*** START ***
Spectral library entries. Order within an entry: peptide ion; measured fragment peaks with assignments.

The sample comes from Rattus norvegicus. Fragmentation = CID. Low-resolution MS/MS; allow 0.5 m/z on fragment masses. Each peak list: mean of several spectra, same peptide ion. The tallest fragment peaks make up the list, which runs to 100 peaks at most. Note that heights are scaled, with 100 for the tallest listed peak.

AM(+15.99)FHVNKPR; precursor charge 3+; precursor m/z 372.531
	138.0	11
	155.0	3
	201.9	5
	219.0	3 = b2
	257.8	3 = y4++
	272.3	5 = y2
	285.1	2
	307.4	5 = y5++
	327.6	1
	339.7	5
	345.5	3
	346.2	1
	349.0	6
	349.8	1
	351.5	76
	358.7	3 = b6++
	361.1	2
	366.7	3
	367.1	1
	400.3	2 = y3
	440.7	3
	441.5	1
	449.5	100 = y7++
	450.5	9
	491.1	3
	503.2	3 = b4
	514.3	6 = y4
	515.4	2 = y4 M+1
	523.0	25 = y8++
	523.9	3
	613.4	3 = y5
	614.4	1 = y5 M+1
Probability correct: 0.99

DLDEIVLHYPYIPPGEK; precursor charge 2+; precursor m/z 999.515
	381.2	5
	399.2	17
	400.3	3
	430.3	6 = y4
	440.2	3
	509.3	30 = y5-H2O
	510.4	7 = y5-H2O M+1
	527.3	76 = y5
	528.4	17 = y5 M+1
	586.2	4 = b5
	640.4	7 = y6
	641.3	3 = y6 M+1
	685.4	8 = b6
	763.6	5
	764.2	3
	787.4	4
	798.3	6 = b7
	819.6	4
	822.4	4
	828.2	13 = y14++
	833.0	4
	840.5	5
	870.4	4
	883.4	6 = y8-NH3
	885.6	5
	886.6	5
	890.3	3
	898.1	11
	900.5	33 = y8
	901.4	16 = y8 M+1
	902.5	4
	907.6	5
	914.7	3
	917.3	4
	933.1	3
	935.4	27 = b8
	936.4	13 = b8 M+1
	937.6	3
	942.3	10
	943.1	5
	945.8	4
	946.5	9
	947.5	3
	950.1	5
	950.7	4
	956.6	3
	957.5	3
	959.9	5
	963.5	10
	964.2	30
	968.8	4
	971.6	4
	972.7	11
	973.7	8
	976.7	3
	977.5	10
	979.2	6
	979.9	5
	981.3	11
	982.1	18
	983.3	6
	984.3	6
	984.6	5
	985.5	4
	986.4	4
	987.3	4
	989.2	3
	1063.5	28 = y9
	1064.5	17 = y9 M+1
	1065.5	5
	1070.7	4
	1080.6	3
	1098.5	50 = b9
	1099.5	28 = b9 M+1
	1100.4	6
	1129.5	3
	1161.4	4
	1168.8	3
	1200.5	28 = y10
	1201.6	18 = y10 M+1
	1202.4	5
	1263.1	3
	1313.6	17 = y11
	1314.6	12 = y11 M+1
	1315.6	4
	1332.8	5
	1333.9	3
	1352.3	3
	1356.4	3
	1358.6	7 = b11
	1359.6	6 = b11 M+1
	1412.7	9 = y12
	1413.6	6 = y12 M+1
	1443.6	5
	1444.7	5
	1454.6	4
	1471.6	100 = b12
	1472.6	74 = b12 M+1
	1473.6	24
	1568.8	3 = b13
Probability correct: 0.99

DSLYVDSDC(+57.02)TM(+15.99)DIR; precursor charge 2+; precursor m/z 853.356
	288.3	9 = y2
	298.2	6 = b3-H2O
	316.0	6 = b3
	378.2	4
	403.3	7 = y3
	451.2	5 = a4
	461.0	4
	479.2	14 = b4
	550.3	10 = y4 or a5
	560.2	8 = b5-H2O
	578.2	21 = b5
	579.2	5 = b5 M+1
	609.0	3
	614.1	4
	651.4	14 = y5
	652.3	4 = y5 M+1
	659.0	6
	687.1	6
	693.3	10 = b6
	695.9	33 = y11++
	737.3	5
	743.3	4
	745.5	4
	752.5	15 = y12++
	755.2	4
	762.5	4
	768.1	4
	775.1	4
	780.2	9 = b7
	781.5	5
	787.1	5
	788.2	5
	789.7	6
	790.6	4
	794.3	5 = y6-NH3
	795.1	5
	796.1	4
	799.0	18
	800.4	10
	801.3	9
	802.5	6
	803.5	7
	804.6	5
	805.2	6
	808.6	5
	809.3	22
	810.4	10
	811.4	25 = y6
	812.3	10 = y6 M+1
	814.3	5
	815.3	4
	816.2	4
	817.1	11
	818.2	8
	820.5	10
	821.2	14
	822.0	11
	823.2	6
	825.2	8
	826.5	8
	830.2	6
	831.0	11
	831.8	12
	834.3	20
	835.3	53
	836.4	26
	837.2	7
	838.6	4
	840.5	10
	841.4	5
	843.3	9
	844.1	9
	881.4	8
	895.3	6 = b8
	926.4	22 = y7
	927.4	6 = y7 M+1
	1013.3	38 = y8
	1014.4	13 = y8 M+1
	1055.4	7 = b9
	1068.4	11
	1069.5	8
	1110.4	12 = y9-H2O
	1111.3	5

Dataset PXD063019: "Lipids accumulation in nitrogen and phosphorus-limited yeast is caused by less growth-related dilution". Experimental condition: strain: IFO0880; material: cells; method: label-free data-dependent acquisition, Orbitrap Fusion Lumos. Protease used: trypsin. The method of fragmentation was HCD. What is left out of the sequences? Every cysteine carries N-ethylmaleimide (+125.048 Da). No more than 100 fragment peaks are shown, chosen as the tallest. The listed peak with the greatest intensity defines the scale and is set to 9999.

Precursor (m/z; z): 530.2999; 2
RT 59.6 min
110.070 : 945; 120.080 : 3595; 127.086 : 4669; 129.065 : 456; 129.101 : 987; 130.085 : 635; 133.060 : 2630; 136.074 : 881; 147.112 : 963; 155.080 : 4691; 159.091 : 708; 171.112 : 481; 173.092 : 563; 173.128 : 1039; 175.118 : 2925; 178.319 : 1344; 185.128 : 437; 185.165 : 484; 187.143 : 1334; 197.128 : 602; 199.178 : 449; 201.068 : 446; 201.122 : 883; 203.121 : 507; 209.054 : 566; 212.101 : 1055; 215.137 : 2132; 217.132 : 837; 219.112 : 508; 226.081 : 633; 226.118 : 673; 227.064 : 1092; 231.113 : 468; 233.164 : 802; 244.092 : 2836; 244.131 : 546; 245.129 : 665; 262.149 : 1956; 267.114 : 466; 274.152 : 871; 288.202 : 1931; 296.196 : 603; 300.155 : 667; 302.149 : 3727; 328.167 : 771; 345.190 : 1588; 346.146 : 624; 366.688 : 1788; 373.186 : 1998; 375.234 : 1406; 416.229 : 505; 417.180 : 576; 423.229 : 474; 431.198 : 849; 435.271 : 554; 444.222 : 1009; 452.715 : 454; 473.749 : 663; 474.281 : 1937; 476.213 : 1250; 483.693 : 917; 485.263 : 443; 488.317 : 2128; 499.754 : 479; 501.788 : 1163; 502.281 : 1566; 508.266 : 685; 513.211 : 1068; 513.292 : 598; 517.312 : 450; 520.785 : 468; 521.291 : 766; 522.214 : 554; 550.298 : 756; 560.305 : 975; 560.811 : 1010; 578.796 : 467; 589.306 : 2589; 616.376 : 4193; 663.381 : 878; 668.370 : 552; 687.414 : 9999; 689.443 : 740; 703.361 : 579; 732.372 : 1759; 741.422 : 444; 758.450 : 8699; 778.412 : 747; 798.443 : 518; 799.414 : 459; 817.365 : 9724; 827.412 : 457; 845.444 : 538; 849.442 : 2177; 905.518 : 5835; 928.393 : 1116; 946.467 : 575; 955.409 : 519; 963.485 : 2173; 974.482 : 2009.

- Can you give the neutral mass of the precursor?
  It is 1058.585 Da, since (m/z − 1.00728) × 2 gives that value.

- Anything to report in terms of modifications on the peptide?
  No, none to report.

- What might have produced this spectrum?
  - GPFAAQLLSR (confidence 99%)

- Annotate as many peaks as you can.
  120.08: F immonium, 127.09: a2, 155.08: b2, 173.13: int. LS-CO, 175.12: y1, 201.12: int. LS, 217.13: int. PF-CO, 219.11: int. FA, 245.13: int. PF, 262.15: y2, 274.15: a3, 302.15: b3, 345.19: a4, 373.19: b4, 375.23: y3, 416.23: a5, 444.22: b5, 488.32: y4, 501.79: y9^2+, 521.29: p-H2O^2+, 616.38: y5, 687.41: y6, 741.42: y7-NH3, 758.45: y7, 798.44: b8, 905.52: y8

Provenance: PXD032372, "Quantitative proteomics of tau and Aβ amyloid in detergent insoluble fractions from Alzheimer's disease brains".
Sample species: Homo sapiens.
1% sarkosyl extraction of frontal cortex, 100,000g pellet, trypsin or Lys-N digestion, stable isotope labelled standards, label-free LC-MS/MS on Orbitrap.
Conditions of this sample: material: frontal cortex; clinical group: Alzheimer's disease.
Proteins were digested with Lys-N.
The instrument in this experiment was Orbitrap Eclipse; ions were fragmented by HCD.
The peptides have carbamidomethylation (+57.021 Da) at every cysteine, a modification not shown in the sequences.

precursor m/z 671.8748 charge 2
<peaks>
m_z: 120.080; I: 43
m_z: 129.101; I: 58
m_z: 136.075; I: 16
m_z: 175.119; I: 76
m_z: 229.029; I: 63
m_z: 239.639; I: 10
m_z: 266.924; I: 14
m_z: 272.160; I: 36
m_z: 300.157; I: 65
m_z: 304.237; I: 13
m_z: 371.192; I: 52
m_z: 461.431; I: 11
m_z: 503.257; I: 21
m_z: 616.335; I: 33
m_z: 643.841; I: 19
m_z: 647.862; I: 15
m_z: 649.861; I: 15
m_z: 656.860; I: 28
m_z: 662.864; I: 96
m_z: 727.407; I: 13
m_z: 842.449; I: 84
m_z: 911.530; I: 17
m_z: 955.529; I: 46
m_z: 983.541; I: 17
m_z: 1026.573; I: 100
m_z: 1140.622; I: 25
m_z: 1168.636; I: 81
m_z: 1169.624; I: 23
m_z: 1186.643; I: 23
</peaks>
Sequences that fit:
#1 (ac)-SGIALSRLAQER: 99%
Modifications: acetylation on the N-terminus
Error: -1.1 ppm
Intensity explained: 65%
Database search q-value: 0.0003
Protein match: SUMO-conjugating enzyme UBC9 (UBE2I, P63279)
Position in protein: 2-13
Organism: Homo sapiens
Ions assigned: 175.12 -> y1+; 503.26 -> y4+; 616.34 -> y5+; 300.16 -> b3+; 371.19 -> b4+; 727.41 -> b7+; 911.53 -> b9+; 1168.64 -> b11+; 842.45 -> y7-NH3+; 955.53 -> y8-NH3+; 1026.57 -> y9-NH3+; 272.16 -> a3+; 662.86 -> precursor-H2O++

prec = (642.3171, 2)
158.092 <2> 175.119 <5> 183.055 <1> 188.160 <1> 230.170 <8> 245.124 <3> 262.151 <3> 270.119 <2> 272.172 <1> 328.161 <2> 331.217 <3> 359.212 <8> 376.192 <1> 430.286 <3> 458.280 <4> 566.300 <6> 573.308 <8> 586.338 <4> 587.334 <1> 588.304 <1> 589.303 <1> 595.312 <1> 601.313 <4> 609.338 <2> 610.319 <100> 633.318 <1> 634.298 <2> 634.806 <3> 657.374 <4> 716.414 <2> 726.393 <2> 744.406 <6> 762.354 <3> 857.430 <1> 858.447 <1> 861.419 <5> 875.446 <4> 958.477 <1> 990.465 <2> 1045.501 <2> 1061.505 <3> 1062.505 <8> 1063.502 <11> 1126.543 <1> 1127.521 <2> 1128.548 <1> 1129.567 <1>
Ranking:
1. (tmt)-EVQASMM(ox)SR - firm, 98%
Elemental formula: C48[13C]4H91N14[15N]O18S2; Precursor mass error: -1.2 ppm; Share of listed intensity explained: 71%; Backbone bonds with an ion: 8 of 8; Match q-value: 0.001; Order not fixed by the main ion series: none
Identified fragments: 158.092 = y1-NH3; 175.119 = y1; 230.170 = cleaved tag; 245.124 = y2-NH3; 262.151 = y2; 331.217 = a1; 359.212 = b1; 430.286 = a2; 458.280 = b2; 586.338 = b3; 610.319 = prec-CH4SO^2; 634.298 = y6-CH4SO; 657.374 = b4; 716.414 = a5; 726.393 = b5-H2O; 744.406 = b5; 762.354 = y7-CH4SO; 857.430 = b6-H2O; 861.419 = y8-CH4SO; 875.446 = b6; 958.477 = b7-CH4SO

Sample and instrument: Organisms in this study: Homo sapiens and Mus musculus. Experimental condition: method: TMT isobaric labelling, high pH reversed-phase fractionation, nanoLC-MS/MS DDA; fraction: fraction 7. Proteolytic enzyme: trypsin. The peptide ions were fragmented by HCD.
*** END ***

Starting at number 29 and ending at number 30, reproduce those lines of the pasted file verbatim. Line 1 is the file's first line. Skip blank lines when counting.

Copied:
	503.2	3 = b4
	514.3	6 = y4